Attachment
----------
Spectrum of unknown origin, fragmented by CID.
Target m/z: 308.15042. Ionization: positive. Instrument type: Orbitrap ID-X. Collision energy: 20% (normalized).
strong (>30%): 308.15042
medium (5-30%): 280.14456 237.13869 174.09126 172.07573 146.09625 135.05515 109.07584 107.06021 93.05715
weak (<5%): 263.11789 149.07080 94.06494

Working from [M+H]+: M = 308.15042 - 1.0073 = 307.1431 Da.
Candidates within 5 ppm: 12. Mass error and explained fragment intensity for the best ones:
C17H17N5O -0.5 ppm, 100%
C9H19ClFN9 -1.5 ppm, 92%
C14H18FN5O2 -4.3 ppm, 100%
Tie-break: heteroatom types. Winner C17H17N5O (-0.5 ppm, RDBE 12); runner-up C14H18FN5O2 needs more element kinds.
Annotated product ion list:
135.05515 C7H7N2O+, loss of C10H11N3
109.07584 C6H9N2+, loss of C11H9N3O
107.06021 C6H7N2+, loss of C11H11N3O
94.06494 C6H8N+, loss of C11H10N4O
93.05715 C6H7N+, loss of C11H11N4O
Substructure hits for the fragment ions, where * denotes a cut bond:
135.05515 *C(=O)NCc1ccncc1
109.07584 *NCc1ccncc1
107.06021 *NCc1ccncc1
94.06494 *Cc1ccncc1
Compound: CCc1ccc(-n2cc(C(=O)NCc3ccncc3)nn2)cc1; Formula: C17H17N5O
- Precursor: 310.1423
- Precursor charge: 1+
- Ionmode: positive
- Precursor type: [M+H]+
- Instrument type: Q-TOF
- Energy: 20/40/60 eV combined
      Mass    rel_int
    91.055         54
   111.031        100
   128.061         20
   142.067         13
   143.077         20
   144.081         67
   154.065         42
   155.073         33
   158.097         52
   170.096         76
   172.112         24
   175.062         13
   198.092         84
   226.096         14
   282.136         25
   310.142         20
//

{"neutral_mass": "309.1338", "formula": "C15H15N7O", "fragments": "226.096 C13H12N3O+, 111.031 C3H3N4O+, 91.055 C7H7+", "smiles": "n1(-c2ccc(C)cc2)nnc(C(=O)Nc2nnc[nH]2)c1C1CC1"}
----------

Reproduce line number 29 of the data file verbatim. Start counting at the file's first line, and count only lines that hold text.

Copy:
- Energy: 20/40/60 eV combined